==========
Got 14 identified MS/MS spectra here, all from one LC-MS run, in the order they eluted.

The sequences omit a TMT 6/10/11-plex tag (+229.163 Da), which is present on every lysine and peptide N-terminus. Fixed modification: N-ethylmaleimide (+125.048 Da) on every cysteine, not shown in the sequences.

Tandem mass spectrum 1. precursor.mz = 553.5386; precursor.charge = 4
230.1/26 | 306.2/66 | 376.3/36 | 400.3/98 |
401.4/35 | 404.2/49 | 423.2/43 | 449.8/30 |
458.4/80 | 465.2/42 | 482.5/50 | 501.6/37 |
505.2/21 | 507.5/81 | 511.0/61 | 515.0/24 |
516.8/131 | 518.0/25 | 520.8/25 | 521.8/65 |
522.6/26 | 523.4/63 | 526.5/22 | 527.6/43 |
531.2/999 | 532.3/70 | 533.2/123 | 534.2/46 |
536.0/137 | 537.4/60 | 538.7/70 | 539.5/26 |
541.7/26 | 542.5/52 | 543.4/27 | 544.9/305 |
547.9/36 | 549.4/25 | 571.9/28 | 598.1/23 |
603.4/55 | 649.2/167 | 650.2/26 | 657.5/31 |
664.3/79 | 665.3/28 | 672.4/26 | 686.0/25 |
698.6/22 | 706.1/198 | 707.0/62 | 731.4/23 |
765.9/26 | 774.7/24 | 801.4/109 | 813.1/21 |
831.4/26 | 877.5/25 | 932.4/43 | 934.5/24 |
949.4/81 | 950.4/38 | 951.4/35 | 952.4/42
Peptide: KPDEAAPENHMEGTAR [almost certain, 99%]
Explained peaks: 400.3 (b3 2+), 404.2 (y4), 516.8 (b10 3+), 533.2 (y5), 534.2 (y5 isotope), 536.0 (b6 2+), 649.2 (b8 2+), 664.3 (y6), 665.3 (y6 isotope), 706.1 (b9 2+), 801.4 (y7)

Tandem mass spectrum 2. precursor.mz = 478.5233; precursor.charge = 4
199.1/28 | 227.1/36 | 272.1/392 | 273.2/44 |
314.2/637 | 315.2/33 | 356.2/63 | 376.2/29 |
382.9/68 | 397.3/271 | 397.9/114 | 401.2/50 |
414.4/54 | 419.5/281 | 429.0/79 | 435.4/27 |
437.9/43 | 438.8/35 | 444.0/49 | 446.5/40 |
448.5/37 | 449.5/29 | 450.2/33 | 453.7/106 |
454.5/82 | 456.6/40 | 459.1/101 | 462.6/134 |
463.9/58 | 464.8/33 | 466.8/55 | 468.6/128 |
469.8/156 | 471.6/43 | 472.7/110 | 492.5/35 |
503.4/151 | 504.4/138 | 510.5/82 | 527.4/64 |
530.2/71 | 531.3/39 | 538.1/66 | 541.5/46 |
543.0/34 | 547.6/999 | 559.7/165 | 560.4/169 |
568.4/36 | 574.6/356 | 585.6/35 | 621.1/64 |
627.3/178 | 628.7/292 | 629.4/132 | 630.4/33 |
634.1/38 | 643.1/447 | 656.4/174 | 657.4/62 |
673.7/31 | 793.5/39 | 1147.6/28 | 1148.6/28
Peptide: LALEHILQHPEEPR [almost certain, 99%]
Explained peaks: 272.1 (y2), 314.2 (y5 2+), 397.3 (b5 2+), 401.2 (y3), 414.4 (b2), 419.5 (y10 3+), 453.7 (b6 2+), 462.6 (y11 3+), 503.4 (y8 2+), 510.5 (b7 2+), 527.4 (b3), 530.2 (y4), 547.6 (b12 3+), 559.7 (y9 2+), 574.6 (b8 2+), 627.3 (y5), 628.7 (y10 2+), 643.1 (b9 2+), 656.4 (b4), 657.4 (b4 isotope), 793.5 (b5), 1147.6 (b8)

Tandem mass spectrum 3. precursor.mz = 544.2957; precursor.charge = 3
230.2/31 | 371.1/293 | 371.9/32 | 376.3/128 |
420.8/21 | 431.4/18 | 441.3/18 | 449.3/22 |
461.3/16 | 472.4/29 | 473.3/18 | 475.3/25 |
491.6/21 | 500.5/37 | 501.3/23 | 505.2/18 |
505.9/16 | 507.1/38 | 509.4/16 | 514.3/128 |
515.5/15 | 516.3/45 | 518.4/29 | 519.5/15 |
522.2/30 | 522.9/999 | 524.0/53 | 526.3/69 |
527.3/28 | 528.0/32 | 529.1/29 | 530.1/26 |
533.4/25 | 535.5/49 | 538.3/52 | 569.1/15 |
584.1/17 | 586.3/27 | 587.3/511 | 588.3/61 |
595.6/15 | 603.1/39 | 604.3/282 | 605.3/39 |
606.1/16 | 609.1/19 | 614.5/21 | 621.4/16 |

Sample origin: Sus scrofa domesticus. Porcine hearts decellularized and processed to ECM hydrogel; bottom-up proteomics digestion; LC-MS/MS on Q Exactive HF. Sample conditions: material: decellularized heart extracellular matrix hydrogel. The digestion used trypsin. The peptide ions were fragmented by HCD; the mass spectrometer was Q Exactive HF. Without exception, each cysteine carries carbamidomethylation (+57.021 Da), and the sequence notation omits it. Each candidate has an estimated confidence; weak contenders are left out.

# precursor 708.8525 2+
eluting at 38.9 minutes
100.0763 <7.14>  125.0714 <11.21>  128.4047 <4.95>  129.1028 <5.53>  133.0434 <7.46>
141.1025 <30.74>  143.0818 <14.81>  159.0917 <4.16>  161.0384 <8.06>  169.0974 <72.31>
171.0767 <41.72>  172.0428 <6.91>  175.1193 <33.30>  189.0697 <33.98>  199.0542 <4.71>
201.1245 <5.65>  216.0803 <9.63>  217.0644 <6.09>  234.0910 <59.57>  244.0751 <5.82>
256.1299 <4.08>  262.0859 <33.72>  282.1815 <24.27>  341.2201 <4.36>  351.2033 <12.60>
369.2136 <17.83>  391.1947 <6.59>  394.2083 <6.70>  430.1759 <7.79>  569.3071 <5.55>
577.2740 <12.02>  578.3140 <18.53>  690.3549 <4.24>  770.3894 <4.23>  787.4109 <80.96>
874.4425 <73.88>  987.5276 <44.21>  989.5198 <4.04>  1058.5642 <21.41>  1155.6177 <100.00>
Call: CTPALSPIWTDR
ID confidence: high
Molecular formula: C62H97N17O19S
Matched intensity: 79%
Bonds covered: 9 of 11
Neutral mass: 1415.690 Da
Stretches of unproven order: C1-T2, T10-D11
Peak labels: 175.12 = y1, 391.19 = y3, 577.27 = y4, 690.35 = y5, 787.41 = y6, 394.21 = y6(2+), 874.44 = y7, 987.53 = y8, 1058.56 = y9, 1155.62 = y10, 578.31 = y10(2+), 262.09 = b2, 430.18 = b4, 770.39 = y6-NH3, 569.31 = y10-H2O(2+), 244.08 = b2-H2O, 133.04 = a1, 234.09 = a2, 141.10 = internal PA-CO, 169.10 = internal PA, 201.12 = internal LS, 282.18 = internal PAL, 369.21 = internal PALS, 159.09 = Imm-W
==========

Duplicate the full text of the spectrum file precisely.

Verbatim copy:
Got 14 identified MS/MS spectra here, all from one LC-MS run, in the order they eluted.

The sequences omit a TMT 6/10/11-plex tag (+229.163 Da), which is present on every lysine and peptide N-terminus. Fixed modification: N-ethylmaleimide (+125.048 Da) on every cysteine, not shown in the sequences.

Tandem mass spectrum 1. precursor.mz = 553.5386; precursor.charge = 4
230.1/26 | 306.2/66 | 376.3/36 | 400.3/98 |
401.4/35 | 404.2/49 | 423.2/43 | 449.8/30 |
458.4/80 | 465.2/42 | 482.5/50 | 501.6/37 |
505.2/21 | 507.5/81 | 511.0/61 | 515.0/24 |
516.8/131 | 518.0/25 | 520.8/25 | 521.8/65 |
522.6/26 | 523.4/63 | 526.5/22 | 527.6/43 |
531.2/999 | 532.3/70 | 533.2/123 | 534.2/46 |
536.0/137 | 537.4/60 | 538.7/70 | 539.5/26 |
541.7/26 | 542.5/52 | 543.4/27 | 544.9/305 |
547.9/36 | 549.4/25 | 571.9/28 | 598.1/23 |
603.4/55 | 649.2/167 | 650.2/26 | 657.5/31 |
664.3/79 | 665.3/28 | 672.4/26 | 686.0/25 |
698.6/22 | 706.1/198 | 707.0/62 | 731.4/23 |
765.9/26 | 774.7/24 | 801.4/109 | 813.1/21 |
831.4/26 | 877.5/25 | 932.4/43 | 934.5/24 |
949.4/81 | 950.4/38 | 951.4/35 | 952.4/42
Peptide: KPDEAAPENHMEGTAR [almost certain, 99%]
Explained peaks: 400.3 (b3 2+), 404.2 (y4), 516.8 (b10 3+), 533.2 (y5), 534.2 (y5 isotope), 536.0 (b6 2+), 649.2 (b8 2+), 664.3 (y6), 665.3 (y6 isotope), 706.1 (b9 2+), 801.4 (y7)

Tandem mass spectrum 2. precursor.mz = 478.5233; precursor.charge = 4
199.1/28 | 227.1/36 | 272.1/392 | 273.2/44 |
314.2/637 | 315.2/33 | 356.2/63 | 376.2/29 |
382.9/68 | 397.3/271 | 397.9/114 | 401.2/50 |
414.4/54 | 419.5/281 | 429.0/79 | 435.4/27 |
437.9/43 | 438.8/35 | 444.0/49 | 446.5/40 |
448.5/37 | 449.5/29 | 450.2/33 | 453.7/106 |
454.5/82 | 456.6/40 | 459.1/101 | 462.6/134 |
463.9/58 | 464.8/33 | 466.8/55 | 468.6/128 |
469.8/156 | 471.6/43 | 472.7/110 | 492.5/35 |
503.4/151 | 504.4/138 | 510.5/82 | 527.4/64 |
530.2/71 | 531.3/39 | 538.1/66 | 541.5/46 |
543.0/34 | 547.6/999 | 559.7/165 | 560.4/169 |
568.4/36 | 574.6/356 | 585.6/35 | 621.1/64 |
627.3/178 | 628.7/292 | 629.4/132 | 630.4/33 |
634.1/38 | 643.1/447 | 656.4/174 | 657.4/62 |
673.7/31 | 793.5/39 | 1147.6/28 | 1148.6/28
Peptide: LALEHILQHPEEPR [almost certain, 99%]
Explained peaks: 272.1 (y2), 314.2 (y5 2+), 397.3 (b5 2+), 401.2 (y3), 414.4 (b2), 419.5 (y10 3+), 453.7 (b6 2+), 462.6 (y11 3+), 503.4 (y8 2+), 510.5 (b7 2+), 527.4 (b3), 530.2 (y4), 547.6 (b12 3+), 559.7 (y9 2+), 574.6 (b8 2+), 627.3 (y5), 628.7 (y10 2+), 643.1 (b9 2+), 656.4 (b4), 657.4 (b4 isotope), 793.5 (b5), 1147.6 (b8)

Tandem mass spectrum 3. precursor.mz = 544.2957; precursor.charge = 3
230.2/31 | 371.1/293 | 371.9/32 | 376.3/128 |
420.8/21 | 431.4/18 | 441.3/18 | 449.3/22 |
461.3/16 | 472.4/29 | 473.3/18 | 475.3/25 |
491.6/21 | 500.5/37 | 501.3/23 | 505.2/18 |
505.9/16 | 507.1/38 | 509.4/16 | 514.3/128 |
515.5/15 | 516.3/45 | 518.4/29 | 519.5/15 |
522.2/30 | 522.9/999 | 524.0/53 | 526.3/69 |
527.3/28 | 528.0/32 | 529.1/29 | 530.1/26 |
533.4/25 | 535.5/49 | 538.3/52 | 569.1/15 |
584.1/17 | 586.3/27 | 587.3/511 | 588.3/61 |
595.6/15 | 603.1/39 | 604.3/282 | 605.3/39 |
606.1/16 | 609.1/19 | 614.5/21 | 621.4/16 |

Sample origin: Sus scrofa domesticus. Porcine hearts decellularized and processed to ECM hydrogel; bottom-up proteomics digestion; LC-MS/MS on Q Exactive HF. Sample conditions: material: decellularized heart extracellular matrix hydrogel. The digestion used trypsin. The peptide ions were fragmented by HCD; the mass spectrometer was Q Exactive HF. Without exception, each cysteine carries carbamidomethylation (+57.021 Da), and the sequence notation omits it. Each candidate has an estimated confidence; weak contenders are left out.

# precursor 708.8525 2+
eluting at 38.9 minutes
100.0763 <7.14>  125.0714 <11.21>  128.4047 <4.95>  129.1028 <5.53>  133.0434 <7.46>
141.1025 <30.74>  143.0818 <14.81>  159.0917 <4.16>  161.0384 <8.06>  169.0974 <72.31>
171.0767 <41.72>  172.0428 <6.91>  175.1193 <33.30>  189.0697 <33.98>  199.0542 <4.71>
201.1245 <5.65>  216.0803 <9.63>  217.0644 <6.09>  234.0910 <59.57>  244.0751 <5.82>
256.1299 <4.08>  262.0859 <33.72>  282.1815 <24.27>  341.2201 <4.36>  351.2033 <12.60>
369.2136 <17.83>  391.1947 <6.59>  394.2083 <6.70>  430.1759 <7.79>  569.3071 <5.55>
577.2740 <12.02>  578.3140 <18.53>  690.3549 <4.24>  770.3894 <4.23>  787.4109 <80.96>
874.4425 <73.88>  987.5276 <44.21>  989.5198 <4.04>  1058.5642 <21.41>  1155.6177 <100.00>
Call: CTPALSPIWTDR
ID confidence: high
Molecular formula: C62H97N17O19S
Matched intensity: 79%
Bonds covered: 9 of 11
Neutral mass: 1415.690 Da
Stretches of unproven order: C1-T2, T10-D11
Peak labels: 175.12 = y1, 391.19 = y3, 577.27 = y4, 690.35 = y5, 787.41 = y6, 394.21 = y6(2+), 874.44 = y7, 987.53 = y8, 1058.56 = y9, 1155.62 = y10, 578.31 = y10(2+), 262.09 = b2, 430.18 = b4, 770.39 = y6-NH3, 569.31 = y10-H2O(2+), 244.08 = b2-H2O, 133.04 = a1, 234.09 = a2, 141.10 = internal PA-CO, 169.10 = internal PA, 201.12 = internal LS, 282.18 = internal PAL, 369.21 = internal PALS, 159.09 = Imm-W